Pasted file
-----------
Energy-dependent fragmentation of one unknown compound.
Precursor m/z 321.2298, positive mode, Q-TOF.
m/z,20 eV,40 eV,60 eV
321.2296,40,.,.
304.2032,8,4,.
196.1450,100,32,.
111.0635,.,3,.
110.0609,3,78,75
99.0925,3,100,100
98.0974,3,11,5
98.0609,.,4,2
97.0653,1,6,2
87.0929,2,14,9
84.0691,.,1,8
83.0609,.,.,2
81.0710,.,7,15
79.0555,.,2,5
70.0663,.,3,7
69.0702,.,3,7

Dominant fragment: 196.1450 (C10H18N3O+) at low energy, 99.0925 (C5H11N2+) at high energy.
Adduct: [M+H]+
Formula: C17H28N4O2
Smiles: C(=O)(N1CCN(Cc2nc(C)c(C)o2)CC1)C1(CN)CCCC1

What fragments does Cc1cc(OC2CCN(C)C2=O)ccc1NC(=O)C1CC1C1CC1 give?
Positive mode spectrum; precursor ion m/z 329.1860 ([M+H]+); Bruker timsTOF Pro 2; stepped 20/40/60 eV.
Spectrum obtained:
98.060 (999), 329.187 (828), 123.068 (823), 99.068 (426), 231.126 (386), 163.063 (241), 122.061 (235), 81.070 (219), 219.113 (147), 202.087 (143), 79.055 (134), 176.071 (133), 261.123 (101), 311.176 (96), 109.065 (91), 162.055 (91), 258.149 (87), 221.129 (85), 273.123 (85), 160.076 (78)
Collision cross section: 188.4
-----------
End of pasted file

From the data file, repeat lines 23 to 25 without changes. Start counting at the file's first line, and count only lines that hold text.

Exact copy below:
Smiles: C(=O)(N1CCN(Cc2nc(C)c(C)o2)CC1)C1(CN)CCCC1

What fragments does Cc1cc(OC2CCN(C)C2=O)ccc1NC(=O)C1CC1C1CC1 give?
Positive mode spectrum; precursor ion m/z 329.1860 ([M+H]+); Bruker timsTOF Pro 2; stepped 20/40/60 eV.